Each of the four switch modules SM1 through SM4 has a dedicated 100 Mbps Ethernet link to the two management modules MM1 and MM2. This provides a secure high-speed communication path to each of the switch modules for control and management purposes only. The I2C serial links are used by the management module to internally provide control of the switch module and to collect system status and vendor product data (“VPD”) information. To accomplish this, the various control and data areas within the switch modules, such as status and diagnostic registers and VPD information, are accessible by the management module firmware. In general, the active management module can detect the presence, quantity, type, and revision level of each blade, power module, blower, and midplane in the system, and can detect invalid or unsupported configurations (e.g., processor blades with Fibre Channel daughter cards connected to Ethernet switch modules.) This function relies upon VPD information within each subsystem as well as signals from the various hardware interfaces or communication via the service processor protocols.
The Ethernet Switch Modules are hot-pluggable components that provide Ethernet switching capabilities to the server blade system. The primary purpose of the switch module is to provide Ethernet interconnectivity between the processor blades, management modules and the outside network infrastructure. Depending on the application, the external Ethernet interfaces may be configured to meet a variety of requirements for bandwidth and function. One Ethernet switch module is included in the base system configuration, while a second Ethernet switch module is recommended for redundancy. Each processor blade has a dedicated, 1000 Mbps (1 Gbps) full-duplex SERDES link to each of the two switch modules, and each switch module has four external 1 Gbps (RJ45) ports for connection to the external network infrastructure.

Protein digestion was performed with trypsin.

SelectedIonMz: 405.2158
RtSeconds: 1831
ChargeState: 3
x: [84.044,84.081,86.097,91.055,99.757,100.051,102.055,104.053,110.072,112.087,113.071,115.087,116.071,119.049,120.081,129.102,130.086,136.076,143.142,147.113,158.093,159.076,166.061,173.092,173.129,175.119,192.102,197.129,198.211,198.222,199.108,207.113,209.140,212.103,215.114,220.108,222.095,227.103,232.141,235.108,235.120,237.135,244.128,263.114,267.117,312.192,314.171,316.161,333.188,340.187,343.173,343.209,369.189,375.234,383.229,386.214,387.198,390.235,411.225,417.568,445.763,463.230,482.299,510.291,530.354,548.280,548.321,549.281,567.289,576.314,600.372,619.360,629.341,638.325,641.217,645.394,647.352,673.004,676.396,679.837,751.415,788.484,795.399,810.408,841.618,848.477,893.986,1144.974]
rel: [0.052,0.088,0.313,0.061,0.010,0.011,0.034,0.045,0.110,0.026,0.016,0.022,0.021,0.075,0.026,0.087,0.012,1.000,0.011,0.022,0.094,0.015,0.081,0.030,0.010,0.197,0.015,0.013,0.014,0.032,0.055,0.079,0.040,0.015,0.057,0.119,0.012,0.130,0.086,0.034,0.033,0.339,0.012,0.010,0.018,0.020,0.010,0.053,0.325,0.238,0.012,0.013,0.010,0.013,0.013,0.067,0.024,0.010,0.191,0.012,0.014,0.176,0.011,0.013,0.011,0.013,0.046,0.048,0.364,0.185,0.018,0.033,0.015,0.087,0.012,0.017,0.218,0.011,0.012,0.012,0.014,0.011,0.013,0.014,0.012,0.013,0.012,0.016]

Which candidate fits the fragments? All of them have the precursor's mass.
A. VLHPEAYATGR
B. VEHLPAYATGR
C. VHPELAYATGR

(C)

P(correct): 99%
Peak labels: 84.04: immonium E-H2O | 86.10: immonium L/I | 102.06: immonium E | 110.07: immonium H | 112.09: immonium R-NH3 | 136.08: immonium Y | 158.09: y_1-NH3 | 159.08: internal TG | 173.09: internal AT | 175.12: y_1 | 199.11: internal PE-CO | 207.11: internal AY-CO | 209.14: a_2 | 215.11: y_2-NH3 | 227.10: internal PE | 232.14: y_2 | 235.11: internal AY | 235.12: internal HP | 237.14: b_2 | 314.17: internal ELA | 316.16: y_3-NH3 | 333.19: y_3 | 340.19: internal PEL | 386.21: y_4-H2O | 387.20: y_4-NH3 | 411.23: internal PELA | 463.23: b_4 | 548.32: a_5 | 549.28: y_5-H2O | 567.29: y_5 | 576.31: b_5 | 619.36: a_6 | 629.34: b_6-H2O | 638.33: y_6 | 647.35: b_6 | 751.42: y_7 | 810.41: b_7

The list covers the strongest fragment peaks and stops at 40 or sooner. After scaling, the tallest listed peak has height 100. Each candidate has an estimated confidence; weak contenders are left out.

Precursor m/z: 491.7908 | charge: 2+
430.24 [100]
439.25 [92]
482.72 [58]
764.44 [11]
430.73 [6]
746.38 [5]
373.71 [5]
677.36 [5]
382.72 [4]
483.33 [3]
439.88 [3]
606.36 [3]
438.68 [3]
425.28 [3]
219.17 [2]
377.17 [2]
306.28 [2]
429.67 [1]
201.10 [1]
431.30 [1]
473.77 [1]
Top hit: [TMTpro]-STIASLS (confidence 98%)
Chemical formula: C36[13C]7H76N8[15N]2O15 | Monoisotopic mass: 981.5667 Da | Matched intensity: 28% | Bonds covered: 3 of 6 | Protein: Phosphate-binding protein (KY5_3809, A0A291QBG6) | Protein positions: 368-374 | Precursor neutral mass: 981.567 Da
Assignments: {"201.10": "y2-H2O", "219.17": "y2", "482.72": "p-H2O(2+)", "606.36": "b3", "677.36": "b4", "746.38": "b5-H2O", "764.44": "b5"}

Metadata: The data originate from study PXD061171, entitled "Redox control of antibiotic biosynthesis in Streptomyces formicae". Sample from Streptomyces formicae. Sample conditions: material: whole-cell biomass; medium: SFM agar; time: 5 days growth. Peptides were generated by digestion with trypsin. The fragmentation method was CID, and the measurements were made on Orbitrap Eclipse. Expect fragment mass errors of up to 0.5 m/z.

Ethernet switch modules SM3 and SM4 of
Further construction and operational details related to the arrangement shown in
The arrangement shown in